Aug 25 2022

Are hydrogen targets the answer?

Hydrogen continues to enjoy extraordinary political and business interest, with a spread of policies, plans and projects being announced to support commercial development of the industry.

Western Australia is leading the charge with the State Government exploring options to establish targets to support hydrogen blending in gas networks and introducing an obligation on electricity retailers to buy an amount of electricity sourced from renewable hydrogen – a Renewable Hydrogen Target. Below we take a look at what is currently being proposed and some of the challenges that need to be considered.


WA released its Renewable Hydrogen Strategy in 2019 and updated it two years later. This laid out an ambition for the state to be a significant producer, exporter and user of renewable hydrogen. The state sees local advantages from its renewable energy resources, land availability, existing infrastructure and access to markets, particularly export markets. Amongst the goals of the strategy is approval of a project to export renewable hydrogen from WA and to blend up to 10 per cent renewable hydrogen into the gas network by 2030.

A key challenge to achieving these goals is the limited domestic demand for hydrogen and its high cost, which means it is not currently financially viable.

To deal with these challenges WA’s Department of Jobs, Tourism, Science and Innovation (JTSI) and Energy Policy WA (EPWA) have been asked to consider two separate ways to stimulate renewable hydrogen demand. These are:

1. Explore policy options for hydrogen blending the gas network (JTSI).

2. Investigate an obligation on electricity retailers in WA’s main grid, the South-West Interconnected System (SWIS), to buy a percentage of electricity fuelled by renewable hydrogen.

Hydrogen Blending Target

Earlier in the year, JTSI began considering options for achieving a hydrogen blending target, the implications of the target and how it could contribute to decarbonisation efforts. Options that are emerging include:

  • Requiring government to buy a certain amount of hydrogen,
  • requiring gas pipeline operators to procure a certain amount of hydrogen
  • Creating certificates which liable entities are required to procure and then surrender to the regulator. Those liable entities could include gas retailers, gas generators, wholesale gas users, electricity retailers and electricity wholesale users.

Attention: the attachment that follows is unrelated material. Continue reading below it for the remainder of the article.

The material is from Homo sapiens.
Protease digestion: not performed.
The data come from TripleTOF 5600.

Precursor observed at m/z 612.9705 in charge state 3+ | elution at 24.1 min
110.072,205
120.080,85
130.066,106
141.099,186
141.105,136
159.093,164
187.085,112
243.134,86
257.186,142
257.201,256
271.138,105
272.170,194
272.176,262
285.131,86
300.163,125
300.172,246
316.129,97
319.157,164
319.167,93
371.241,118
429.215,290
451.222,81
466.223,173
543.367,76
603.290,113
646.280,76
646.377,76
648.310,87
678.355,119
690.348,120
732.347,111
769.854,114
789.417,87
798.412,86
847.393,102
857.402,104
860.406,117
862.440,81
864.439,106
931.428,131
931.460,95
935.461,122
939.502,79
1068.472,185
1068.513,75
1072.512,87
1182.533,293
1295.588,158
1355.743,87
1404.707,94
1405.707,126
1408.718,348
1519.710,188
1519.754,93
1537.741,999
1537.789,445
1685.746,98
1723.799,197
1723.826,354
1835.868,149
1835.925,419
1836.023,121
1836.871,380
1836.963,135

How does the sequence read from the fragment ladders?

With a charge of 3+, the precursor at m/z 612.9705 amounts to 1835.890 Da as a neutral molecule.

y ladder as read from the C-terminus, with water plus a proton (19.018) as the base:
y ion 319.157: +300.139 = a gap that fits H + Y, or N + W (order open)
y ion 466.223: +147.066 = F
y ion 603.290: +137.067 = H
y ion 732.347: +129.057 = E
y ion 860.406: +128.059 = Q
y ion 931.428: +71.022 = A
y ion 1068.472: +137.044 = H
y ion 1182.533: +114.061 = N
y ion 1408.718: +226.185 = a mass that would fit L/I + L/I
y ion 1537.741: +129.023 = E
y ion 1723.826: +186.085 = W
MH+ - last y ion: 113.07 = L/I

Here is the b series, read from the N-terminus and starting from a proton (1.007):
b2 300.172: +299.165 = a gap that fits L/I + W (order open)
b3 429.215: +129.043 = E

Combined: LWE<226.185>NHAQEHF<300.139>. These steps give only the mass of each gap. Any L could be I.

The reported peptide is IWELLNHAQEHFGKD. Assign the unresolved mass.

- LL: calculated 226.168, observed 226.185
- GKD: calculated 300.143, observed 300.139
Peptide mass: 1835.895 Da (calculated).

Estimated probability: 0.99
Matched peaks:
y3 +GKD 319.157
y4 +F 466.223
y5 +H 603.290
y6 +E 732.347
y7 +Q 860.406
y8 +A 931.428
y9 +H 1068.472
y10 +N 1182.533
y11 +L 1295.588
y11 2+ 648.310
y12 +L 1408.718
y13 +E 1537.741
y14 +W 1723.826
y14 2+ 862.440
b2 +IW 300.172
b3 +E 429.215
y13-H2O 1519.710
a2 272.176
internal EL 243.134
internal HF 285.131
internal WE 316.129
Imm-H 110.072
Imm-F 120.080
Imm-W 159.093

The next step is expected to be development of a policy framework.

Market participants have widely supported the Energy Transformation Strategy (“ETS”) and incurred costs and used substantial resources to implement the reforms. In this context, proper consideration should be given to the appropriateness of the electricity sector now being required to support the development of another sector and whether it is sensible for market participants to switch focus away from implementing the WEM reforms and being ready for the new market, to instead address the considerable challenges that the Renewable Hydrogen Target brings. 

The AEC notes that JTSI & Energy Policy WA’s consultation did not expressly consider whether gas blending is technically feasible, the impact of gas blending on gas generators or how much hydrogen can safely and cost-effectively be put through a gas turbine.

Renewable Hydrogen Target

In May, the WA Government announced its intention to investigate a Renewable Hydrogen Target, the first of its kind in Australia, to help “drive local demand and assist emerging hydrogen production projects, which are essential to developing our hydrogen industry”.

The target would require energy retailers in the SWIS to buy a certain percentage of electricity from renewable hydrogen generation. EPWA has been tasked with undertaking the detailed design work for a target, “in consultation with industry and other stakeholders”. That work is expected to be finalised and taken to Cabinet late this year with the aim of having a target in place by 2024. This is a very ambitious timeline to design such a far-reaching policy and it seems unlikely that renewable projects would be operational to deliver hydrogen by the end of 2024 given the current timeframes to develop projects as well as existing transmission limitations.

The AEC believes WA’s approach would effectively see electricity retailers and, ultimately, their customers subsidise hydrogen projects that are unlikely to benefit them. These projects are more likely to be developed to service export markets.

Most significantly, the Renewable Hydrogen Target is being progressed at pace and without a detailed cost benefit analysis undertaken to consider whether the benefits outweigh the costs to consumers.